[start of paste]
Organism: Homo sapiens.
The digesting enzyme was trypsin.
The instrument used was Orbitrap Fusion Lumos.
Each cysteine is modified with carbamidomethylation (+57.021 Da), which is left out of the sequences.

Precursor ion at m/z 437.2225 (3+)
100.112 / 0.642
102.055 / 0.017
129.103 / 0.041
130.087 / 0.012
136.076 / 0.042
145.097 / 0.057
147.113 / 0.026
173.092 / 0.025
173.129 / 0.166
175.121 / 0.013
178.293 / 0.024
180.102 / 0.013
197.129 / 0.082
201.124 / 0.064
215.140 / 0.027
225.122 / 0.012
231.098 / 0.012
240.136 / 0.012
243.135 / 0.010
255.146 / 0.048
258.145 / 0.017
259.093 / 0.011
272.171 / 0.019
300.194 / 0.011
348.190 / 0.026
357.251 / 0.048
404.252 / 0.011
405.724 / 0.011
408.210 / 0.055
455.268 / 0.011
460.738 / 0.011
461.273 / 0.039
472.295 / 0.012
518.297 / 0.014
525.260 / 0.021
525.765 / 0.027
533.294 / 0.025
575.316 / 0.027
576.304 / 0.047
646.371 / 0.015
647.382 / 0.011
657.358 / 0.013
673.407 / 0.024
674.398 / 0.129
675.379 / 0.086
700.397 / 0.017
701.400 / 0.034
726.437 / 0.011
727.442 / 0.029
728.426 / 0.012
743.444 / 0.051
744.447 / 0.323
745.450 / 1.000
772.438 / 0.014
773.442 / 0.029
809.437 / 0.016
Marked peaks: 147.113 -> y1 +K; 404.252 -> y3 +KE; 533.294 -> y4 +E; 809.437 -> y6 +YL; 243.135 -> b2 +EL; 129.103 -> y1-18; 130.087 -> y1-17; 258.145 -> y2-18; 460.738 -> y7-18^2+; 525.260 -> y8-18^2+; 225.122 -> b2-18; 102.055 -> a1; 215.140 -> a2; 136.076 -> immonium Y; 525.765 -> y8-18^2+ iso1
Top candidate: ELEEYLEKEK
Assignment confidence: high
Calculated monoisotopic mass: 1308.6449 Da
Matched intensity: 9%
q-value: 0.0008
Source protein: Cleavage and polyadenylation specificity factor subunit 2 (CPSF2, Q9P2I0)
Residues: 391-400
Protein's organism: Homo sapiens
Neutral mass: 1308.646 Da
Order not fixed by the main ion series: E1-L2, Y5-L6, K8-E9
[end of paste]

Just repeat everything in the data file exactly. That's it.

Organism: Homo sapiens.
The digesting enzyme was trypsin.
The instrument used was Orbitrap Fusion Lumos.
Each cysteine is modified with carbamidomethylation (+57.021 Da), which is left out of the sequences.

Precursor ion at m/z 437.2225 (3+)
100.112 / 0.642
102.055 / 0.017
129.103 / 0.041
130.087 / 0.012
136.076 / 0.042
145.097 / 0.057
147.113 / 0.026
173.092 / 0.025
173.129 / 0.166
175.121 / 0.013
178.293 / 0.024
180.102 / 0.013
197.129 / 0.082
201.124 / 0.064
215.140 / 0.027
225.122 / 0.012
231.098 / 0.012
240.136 / 0.012
243.135 / 0.010
255.146 / 0.048
258.145 / 0.017
259.093 / 0.011
272.171 / 0.019
300.194 / 0.011
348.190 / 0.026
357.251 / 0.048
404.252 / 0.011
405.724 / 0.011
408.210 / 0.055
455.268 / 0.011
460.738 / 0.011
461.273 / 0.039
472.295 / 0.012
518.297 / 0.014
525.260 / 0.021
525.765 / 0.027
533.294 / 0.025
575.316 / 0.027
576.304 / 0.047
646.371 / 0.015
647.382 / 0.011
657.358 / 0.013
673.407 / 0.024
674.398 / 0.129
675.379 / 0.086
700.397 / 0.017
701.400 / 0.034
726.437 / 0.011
727.442 / 0.029
728.426 / 0.012
743.444 / 0.051
744.447 / 0.323
745.450 / 1.000
772.438 / 0.014
773.442 / 0.029
809.437 / 0.016
Marked peaks: 147.113 -> y1 +K; 404.252 -> y3 +KE; 533.294 -> y4 +E; 809.437 -> y6 +YL; 243.135 -> b2 +EL; 129.103 -> y1-18; 130.087 -> y1-17; 258.145 -> y2-18; 460.738 -> y7-18^2+; 525.260 -> y8-18^2+; 225.122 -> b2-18; 102.055 -> a1; 215.140 -> a2; 136.076 -> immonium Y; 525.765 -> y8-18^2+ iso1
Top candidate: ELEEYLEKEK
Assignment confidence: high
Calculated monoisotopic mass: 1308.6449 Da
Matched intensity: 9%
q-value: 0.0008
Source protein: Cleavage and polyadenylation specificity factor subunit 2 (CPSF2, Q9P2I0)
Residues: 391-400
Protein's organism: Homo sapiens
Neutral mass: 1308.646 Da
Order not fixed by the main ion series: E1-L2, Y5-L6, K8-E9